Abraham Lincoln at the intersection of principle and politics
Two new books document Lincoln's difficult passage through the politics of race.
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It was at the Freeport debate that Lincoln doomed Douglas's presidential hopes for 1860 by pointing out the inconsistency between "popular sovereignty" and the idea that slaveholders had a "property right" in their slaves, enforceable wherever they went (as asserted in the Supreme Court's infamous "Dred Scott" decision of 1857. If slaves were property in one locale but not another, what were those property rights worth? Douglas's appeal in the South was dead after Freeport.Skip to next paragraph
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Lincoln lost narrowly in 1858, but he'd effectively ruined Douglas's political ambitions. At the same time, he'd gained national recognition of the "moral wrongs" of slavery by questioning the idea that it could be a right in one place yet wrong in another. "If it is wrong," Lincoln told voters, "[Douglas] cannot say people have a right to do wrong." In 1860 Lincoln defeated Douglas to become president.
The Kendricks, a father-son team, focus on the relationship between Lincoln and Frederick Douglass. They describe a "strange partnership," where "in the midst of deep and weighty disagreements, they managed to forge a strong mutual understanding and respect." The abolitionist Douglass urged Lincoln to move faster on emancipation and civil rights, while the politically minded Lincoln would only go as fast as public opinion allowed.
The Kendricks attempt to portray the political restrictions on Lincoln, but they're not above accusing him of racism. Even after Lincoln issued the Emancipation Proclamation, the authors show Douglass advocating tirelessly to enable African-American soldiers to fight in the Union army, to earn equal pay and promotions.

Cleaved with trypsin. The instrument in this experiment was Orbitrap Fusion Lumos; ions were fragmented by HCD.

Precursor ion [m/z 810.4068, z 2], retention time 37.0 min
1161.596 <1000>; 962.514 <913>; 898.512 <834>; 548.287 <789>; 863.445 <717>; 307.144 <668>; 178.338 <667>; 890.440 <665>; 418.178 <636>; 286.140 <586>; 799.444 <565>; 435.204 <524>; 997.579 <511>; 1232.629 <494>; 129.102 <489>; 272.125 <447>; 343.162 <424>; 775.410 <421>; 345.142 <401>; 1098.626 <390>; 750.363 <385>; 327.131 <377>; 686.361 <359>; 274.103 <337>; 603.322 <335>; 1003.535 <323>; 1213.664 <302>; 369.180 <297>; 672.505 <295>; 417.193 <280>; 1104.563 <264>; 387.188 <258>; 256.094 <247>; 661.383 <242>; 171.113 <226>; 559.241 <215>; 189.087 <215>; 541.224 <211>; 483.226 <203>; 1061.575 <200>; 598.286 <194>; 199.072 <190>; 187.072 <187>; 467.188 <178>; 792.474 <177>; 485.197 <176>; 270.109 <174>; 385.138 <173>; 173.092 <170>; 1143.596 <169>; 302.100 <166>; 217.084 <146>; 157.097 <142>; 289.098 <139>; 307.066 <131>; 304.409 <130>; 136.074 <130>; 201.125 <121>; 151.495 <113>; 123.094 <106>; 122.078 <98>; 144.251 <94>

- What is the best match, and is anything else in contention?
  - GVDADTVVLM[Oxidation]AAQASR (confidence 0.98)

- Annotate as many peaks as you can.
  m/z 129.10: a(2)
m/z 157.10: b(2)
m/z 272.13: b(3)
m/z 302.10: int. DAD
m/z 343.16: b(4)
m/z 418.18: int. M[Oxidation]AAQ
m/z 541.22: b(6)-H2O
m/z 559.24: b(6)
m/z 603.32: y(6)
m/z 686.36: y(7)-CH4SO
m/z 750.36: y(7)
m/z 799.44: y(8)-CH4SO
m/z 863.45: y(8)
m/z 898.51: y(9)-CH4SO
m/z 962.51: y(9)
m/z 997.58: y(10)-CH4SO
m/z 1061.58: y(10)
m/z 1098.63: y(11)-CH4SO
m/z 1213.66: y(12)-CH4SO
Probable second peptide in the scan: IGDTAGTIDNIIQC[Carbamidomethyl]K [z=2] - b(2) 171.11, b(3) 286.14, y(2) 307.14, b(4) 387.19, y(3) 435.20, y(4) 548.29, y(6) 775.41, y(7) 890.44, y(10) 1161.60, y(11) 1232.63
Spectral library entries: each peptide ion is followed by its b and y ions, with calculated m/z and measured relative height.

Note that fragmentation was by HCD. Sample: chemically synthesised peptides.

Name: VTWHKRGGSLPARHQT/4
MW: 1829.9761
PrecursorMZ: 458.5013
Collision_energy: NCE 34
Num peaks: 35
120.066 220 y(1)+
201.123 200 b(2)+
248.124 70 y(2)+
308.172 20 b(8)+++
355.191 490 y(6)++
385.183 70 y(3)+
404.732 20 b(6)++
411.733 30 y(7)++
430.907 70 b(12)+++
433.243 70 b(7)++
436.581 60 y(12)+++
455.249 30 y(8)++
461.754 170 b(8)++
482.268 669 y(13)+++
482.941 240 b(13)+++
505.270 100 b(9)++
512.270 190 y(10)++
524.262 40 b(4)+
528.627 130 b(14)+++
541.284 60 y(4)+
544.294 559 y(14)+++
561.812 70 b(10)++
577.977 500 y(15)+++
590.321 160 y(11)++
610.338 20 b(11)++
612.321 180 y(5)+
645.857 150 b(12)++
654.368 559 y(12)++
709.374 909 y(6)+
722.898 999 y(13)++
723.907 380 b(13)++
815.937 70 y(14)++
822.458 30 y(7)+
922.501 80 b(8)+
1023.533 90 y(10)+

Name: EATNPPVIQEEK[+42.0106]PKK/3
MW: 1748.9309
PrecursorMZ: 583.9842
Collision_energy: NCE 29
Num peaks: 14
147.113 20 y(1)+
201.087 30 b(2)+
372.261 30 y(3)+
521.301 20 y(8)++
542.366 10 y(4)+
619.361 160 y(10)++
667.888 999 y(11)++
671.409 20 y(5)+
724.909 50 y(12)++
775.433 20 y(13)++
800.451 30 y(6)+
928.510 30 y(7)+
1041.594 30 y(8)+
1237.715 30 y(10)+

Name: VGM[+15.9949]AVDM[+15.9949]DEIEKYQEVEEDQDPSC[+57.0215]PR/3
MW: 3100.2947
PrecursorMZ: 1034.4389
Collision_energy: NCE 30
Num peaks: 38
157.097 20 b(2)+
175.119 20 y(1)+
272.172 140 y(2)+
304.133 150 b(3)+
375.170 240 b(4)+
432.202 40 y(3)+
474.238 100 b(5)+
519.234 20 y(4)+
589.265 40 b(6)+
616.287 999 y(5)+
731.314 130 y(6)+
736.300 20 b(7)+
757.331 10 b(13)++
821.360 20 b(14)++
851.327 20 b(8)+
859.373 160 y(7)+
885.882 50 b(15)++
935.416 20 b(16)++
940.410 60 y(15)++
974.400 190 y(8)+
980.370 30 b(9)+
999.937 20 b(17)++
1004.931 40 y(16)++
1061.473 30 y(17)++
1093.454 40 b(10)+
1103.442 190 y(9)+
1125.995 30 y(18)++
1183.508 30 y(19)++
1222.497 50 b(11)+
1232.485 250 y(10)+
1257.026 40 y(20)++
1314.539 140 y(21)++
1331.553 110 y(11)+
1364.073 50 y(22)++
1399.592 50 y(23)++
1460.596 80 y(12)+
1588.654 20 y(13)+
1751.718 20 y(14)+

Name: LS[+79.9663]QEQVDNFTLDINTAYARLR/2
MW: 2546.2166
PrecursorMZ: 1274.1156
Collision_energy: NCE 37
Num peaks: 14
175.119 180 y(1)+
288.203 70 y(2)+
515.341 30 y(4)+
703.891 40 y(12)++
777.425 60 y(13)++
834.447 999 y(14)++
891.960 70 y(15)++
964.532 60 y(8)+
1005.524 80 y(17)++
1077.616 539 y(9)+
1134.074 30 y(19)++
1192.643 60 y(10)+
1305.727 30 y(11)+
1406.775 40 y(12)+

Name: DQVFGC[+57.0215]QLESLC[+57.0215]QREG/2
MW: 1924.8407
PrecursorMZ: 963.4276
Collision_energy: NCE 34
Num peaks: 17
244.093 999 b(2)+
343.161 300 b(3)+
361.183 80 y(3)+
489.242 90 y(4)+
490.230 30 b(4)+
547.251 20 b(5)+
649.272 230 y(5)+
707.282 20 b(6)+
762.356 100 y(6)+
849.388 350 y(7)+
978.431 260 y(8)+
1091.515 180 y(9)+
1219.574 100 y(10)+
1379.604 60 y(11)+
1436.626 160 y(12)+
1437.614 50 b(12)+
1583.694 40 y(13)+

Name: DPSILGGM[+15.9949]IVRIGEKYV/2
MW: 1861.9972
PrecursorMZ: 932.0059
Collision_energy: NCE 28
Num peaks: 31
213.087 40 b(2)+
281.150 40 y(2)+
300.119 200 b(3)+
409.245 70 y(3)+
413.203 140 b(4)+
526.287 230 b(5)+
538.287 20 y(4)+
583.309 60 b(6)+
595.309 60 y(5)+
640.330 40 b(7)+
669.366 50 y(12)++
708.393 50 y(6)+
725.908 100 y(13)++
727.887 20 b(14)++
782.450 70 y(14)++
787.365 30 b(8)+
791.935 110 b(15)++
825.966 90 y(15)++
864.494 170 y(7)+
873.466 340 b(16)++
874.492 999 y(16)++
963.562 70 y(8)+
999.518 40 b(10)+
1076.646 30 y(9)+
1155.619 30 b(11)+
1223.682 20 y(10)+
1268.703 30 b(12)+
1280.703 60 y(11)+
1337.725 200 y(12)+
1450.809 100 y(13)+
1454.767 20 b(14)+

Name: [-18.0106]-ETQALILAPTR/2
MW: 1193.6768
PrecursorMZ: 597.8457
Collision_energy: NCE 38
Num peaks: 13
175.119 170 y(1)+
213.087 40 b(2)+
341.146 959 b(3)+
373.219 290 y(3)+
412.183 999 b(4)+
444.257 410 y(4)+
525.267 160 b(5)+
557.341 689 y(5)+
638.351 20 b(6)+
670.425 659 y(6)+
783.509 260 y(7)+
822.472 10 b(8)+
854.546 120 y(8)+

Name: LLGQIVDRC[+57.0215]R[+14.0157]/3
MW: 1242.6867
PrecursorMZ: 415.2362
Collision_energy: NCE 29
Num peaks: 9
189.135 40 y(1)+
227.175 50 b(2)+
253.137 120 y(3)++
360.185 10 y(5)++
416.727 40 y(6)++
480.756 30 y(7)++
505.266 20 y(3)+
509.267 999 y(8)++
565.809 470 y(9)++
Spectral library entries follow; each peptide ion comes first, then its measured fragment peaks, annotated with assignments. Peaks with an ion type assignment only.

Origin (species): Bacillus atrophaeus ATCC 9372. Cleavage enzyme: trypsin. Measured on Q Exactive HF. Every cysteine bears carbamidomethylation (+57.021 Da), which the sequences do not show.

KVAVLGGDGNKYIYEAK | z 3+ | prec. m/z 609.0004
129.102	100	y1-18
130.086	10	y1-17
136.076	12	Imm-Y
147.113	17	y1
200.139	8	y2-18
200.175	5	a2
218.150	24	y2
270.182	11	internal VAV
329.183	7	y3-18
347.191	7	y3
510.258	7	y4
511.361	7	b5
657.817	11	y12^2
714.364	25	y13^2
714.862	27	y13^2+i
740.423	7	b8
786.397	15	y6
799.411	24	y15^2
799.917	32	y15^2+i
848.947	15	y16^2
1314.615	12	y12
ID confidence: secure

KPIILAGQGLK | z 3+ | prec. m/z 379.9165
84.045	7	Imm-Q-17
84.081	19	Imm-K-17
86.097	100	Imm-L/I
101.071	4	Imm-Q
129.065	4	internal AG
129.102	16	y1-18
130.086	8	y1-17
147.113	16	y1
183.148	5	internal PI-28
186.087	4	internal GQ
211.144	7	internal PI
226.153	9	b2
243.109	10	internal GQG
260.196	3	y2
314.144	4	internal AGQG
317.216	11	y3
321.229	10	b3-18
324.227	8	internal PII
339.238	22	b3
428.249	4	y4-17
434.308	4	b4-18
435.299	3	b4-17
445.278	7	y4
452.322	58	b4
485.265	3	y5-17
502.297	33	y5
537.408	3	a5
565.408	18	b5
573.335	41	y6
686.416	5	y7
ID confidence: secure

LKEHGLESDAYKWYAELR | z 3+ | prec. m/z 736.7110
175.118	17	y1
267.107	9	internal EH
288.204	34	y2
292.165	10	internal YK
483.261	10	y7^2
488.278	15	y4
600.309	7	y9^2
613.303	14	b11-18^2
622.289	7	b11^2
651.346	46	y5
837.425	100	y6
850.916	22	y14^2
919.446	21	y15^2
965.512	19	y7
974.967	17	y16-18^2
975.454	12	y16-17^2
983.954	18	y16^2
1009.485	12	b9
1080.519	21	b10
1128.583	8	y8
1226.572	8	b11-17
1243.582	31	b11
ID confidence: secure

At their first meeting, Douglass pleaded with Lincoln for equal pay and advancement for African-American troops. Lincoln listened attentively, but explained that granting equal pay would create rebellion among white troops already angered about serving alongside African-Americans.
In typical fashion, Lincoln said he was committed to equal pay and promotions, but they'd have to wait until the right time.
The second time they met, just before the 1864 presidential election, Lincoln told Douglass about the tremendous political pressure he was under to seek a negotiated peace with the South, a peace that might reestablish slavery. Douglass passionately urged Lincoln not to seek peace by moving backward on emancipation, no matter the political costs.
A wavering Lincoln was persuaded: "Douglass offered strength to the president on a decision that could have huge ramifications," explain the Kendricks.
The Kendricks are right in stating that both Lincoln and Douglass came to see the war, with its 620,000 dead, as the horrific price the nation paid for the sins of slavery. Unfettered by politics, Douglass reached this conclusion first, yet Lincoln reached it in the end, achieving deeply moral goals through the imperfections of politics.
After Lincoln's assassination, Douglass grieved not just for the fate of African-Americans, but for a lost friend: "We shared in common a terrible calamity, and this ... made us more than countrymen, it made us kin."
Guelzo's book is perhaps more scholarly and measured, revealing the careful political calculations leading Lincoln to power, while the Kendricks have done wonderful work exploring one of the most complex and important relationships in American history. There's much in both books for history lovers to savor.
• Chuck Leddy is a member of the National Book Critics Circle and writes frequently about American history.